This week in our Gospel reading from Luke we are treated to a familiar tale, the transfiguration. It is an event we are told about in Matthew, Mark and Luke and each has a different style in doing so. Luke’s telling of this event is one that could almost be mistaken for being cinematic in its presentation. Luke’s telling of this event mixes and weaves reality with more supernatural elements and the encounter gives the participants a new vision of God: a new way of seeing and experiencing God. This is new ground and it leaves people feeling different. The Israelites are scared, awestruck. Peter is excited and he desperately wants to hold on to the moment – he wants to stay in that place, experiencing the glory of God.
Although there is potentially much to unpack in this short passage, for me Peter’s response at the top of the mountain is one that particularly resonates. Seeing this glory and identifying that this is a significant event, Peter wants to preserve the moment forever. His idea is to do this by putting up structures for Jesus, Moses and Elijah. Preserving those ‘mountain top’ moments is something that I think strikes deep into the heart of society these days. My natural response when reflecting on this is to think about how in our current world people try to use social media in this way. Posting images of the mountain top experiences serves to preserve a snapshot of such events allowing people to revisit and dwell in these moments as often and for as long as they like. The thing is, we can find that dwelling too much on mountain top experiences leads to dissatisfaction when the rest of life doesn’t match up. There is a risk as well of us constantly comparing ourselves to others around us, feeling like what we experience is inadequate when put alongside.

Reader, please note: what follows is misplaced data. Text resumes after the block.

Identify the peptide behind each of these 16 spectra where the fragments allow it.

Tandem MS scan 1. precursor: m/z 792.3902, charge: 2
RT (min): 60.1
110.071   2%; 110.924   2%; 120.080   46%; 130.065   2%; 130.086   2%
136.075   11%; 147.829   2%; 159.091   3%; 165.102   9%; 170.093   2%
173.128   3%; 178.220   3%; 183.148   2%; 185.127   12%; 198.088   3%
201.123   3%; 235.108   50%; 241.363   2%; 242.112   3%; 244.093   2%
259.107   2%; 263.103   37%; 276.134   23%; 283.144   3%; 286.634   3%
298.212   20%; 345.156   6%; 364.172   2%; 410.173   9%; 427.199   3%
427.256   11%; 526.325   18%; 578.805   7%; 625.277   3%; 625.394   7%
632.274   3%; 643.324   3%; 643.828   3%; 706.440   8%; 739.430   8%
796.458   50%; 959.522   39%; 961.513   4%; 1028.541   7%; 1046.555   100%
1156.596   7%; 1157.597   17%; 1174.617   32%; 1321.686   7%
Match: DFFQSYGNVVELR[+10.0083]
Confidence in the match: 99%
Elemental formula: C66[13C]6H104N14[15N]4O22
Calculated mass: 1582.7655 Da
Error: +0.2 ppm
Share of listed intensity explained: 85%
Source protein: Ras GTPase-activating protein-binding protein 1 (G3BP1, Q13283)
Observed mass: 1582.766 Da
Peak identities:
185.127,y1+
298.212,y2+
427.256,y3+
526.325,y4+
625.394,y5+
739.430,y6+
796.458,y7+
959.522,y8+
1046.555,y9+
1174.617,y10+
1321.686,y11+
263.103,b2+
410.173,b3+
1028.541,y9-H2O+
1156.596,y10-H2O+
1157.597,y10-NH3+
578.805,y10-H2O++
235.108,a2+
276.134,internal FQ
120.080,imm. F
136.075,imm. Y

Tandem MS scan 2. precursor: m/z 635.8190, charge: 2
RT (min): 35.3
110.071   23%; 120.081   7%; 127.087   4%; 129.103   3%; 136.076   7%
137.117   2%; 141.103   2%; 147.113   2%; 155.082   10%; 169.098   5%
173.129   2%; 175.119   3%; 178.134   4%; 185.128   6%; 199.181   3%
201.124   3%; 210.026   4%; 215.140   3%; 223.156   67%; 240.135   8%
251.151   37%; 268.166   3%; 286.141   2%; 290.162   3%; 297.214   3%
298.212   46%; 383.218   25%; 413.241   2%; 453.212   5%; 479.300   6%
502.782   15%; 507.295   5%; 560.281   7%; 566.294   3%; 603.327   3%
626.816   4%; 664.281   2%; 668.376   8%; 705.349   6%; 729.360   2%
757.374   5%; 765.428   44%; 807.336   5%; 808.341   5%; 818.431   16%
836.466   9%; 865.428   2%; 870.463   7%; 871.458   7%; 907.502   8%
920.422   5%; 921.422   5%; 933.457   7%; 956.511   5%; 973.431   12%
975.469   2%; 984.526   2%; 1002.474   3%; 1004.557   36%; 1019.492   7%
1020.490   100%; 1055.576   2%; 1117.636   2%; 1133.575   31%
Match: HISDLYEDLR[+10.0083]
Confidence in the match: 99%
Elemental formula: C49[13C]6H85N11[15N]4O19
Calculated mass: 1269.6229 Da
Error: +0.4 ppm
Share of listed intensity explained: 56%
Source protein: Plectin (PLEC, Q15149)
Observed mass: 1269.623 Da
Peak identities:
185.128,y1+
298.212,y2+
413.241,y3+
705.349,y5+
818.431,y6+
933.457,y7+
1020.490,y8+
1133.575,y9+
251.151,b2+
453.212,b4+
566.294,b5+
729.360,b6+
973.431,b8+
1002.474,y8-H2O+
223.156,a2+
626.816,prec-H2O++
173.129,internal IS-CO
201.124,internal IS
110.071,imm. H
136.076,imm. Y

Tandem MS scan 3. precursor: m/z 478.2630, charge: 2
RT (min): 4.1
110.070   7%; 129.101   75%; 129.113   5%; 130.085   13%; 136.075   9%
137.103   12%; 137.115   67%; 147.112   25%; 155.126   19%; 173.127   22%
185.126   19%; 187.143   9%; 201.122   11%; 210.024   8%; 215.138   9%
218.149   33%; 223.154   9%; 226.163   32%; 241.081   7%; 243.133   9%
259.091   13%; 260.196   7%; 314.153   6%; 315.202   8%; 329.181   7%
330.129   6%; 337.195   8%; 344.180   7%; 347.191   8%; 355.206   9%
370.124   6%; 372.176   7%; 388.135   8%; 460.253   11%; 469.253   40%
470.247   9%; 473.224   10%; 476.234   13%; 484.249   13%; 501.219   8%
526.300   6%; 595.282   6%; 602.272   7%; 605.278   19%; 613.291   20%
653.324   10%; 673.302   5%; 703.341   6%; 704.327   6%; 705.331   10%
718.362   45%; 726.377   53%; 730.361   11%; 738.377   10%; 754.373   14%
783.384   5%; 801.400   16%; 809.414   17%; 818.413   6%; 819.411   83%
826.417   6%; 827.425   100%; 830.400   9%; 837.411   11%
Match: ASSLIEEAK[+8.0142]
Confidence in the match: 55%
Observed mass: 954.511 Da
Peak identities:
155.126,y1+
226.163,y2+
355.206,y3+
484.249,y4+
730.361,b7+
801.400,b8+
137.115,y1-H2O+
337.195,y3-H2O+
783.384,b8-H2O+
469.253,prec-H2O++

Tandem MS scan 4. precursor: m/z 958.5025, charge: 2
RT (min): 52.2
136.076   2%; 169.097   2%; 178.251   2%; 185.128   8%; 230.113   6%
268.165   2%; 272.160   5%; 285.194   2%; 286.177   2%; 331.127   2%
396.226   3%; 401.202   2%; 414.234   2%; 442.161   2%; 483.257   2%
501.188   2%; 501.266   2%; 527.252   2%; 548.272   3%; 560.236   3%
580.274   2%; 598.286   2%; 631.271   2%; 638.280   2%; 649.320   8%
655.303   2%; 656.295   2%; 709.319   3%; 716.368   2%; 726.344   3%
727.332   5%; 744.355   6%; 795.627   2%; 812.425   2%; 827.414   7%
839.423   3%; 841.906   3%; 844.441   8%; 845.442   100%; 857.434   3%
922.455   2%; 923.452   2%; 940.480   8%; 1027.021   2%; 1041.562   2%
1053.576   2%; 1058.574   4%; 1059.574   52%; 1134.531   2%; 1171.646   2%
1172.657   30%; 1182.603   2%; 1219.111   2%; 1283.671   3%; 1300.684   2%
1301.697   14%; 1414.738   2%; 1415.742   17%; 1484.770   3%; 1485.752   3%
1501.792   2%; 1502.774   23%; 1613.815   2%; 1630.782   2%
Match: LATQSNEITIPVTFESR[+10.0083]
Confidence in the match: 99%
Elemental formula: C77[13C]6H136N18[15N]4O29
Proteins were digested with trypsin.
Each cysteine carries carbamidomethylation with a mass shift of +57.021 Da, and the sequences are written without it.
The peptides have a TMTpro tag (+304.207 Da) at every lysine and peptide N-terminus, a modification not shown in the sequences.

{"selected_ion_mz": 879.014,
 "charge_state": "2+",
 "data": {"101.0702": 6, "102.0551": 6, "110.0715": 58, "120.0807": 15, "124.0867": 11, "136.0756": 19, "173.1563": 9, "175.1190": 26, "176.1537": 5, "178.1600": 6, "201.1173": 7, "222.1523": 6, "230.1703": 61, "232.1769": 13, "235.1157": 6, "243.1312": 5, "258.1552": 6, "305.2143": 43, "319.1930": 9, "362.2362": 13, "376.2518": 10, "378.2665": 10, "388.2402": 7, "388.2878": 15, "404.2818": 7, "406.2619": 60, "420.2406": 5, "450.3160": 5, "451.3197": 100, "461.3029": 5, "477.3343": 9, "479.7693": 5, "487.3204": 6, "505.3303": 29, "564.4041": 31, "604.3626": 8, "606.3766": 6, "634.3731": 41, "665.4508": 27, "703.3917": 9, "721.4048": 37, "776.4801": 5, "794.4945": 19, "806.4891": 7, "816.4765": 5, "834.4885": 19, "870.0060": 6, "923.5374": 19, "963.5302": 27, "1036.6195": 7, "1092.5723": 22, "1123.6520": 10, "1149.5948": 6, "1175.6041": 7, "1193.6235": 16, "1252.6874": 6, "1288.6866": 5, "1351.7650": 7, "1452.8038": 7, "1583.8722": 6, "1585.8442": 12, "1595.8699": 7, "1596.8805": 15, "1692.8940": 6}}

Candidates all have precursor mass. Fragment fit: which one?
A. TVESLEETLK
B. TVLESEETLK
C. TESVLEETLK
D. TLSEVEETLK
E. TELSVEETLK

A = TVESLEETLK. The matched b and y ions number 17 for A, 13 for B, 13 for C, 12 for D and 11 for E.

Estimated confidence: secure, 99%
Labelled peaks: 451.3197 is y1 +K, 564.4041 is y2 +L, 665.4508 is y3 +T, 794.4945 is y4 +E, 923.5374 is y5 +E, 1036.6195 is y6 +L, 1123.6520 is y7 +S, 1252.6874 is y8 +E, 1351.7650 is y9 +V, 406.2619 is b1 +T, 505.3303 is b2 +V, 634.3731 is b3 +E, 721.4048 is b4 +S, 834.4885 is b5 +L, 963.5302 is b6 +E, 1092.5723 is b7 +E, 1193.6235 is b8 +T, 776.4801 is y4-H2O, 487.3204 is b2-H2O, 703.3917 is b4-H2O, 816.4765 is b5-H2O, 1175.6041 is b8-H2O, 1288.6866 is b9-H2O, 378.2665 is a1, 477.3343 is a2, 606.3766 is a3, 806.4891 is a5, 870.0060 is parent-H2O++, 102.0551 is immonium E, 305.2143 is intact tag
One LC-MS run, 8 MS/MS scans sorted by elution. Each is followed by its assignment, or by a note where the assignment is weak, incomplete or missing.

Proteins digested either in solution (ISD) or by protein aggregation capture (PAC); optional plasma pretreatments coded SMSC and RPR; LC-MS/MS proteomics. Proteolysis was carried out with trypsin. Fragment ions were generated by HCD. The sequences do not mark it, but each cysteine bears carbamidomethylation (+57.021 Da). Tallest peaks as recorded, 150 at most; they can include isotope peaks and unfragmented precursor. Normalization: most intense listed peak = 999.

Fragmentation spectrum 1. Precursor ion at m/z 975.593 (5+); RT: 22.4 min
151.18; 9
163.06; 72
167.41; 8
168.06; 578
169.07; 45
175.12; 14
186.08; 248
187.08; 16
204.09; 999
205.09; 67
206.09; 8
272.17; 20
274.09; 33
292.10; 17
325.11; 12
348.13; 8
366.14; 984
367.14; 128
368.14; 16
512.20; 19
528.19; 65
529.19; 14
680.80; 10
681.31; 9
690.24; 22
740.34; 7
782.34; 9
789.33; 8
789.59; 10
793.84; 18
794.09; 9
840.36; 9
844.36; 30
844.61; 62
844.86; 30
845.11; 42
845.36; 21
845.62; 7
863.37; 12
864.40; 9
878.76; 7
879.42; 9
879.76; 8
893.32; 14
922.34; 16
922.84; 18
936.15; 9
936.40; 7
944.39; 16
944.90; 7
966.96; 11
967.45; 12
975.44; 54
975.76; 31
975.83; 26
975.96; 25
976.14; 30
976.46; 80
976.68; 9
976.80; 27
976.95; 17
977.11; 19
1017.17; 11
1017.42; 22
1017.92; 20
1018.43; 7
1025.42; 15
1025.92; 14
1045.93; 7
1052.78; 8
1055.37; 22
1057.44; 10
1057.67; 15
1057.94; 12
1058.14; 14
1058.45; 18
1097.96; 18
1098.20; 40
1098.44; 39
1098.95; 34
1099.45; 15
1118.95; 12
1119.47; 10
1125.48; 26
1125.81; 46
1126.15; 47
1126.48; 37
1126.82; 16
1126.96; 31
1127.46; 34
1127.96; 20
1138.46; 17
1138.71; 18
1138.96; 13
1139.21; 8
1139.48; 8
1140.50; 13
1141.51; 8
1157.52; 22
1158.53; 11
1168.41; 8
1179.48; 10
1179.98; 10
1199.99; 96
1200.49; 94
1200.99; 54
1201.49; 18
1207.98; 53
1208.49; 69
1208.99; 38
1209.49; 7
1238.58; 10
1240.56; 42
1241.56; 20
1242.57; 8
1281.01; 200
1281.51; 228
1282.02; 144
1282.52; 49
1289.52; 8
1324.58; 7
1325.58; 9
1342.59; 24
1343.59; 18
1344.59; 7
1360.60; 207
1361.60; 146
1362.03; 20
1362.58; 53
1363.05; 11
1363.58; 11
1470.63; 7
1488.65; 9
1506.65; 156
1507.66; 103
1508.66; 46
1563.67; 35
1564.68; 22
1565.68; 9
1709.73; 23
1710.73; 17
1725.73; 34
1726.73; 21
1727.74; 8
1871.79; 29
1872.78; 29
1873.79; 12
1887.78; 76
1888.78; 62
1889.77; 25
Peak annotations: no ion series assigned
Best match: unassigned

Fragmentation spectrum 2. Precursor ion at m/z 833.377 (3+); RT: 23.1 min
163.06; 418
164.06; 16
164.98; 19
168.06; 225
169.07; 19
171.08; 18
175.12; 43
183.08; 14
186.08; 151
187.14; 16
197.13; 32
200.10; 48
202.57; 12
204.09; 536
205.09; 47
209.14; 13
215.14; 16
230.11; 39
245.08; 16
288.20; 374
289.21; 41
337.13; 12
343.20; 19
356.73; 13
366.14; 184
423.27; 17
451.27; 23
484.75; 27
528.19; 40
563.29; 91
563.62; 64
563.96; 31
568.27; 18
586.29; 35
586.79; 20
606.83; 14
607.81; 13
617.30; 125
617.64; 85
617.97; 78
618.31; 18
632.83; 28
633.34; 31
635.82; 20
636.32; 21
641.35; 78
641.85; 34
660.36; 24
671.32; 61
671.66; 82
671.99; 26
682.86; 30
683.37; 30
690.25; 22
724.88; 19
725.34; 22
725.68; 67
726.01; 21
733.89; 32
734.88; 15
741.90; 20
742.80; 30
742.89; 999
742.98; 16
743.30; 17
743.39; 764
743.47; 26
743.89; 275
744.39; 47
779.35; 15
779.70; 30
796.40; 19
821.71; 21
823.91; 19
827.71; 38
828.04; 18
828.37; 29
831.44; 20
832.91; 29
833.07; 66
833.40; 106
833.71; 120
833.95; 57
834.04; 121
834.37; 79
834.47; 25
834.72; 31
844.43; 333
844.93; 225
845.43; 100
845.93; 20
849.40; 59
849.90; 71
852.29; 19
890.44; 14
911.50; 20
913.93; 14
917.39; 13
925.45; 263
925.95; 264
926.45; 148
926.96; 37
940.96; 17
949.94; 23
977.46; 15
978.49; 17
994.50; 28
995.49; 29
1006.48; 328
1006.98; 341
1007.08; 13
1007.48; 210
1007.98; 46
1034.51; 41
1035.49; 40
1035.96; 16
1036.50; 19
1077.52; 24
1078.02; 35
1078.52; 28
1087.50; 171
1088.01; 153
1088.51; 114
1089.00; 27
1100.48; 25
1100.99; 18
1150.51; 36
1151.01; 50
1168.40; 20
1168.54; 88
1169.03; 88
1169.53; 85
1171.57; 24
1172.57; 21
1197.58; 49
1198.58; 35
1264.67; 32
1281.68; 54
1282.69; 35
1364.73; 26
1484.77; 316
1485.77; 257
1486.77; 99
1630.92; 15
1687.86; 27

We should be reminded that it isn’t possible to live permanently at the height of spiritual experience, on the mountain top. Peter has to continue with his everyday ordinary life. The part of the passage that we don’t have today is the piece that follows immediately after the transfiguration event. After coming down from the mountain, Jesus is met by a boy who is in need of healing. This boy is one that his disciples had not been able to heal before him, only Jesus’ touch is able to accomplish this. Here there is a lesson for the disciples and for us all, no matter how high the mountain top or how long we try to preserve the experience, at some point we have to come down. With Jesus there are not just mountain tops, but deep valleys also.
Ultimately, this encounter leaves Peter a changed man, just as any encounter we have with Jesus should leave us changed. Just as Moses’ face shines when God passes by so Peter will never see Jesus in quite the same light again. Everything that subsequently happens is set against those moments of glory on the mountain. Although we might find some of the elements of this to be a bit fantastical and within the realm of the supernatural, how much easier to accept the resurrection, and to receive the Holy Spirit if you have already tasted a little of God’s glory in this way.
Rev’d Peter Reiss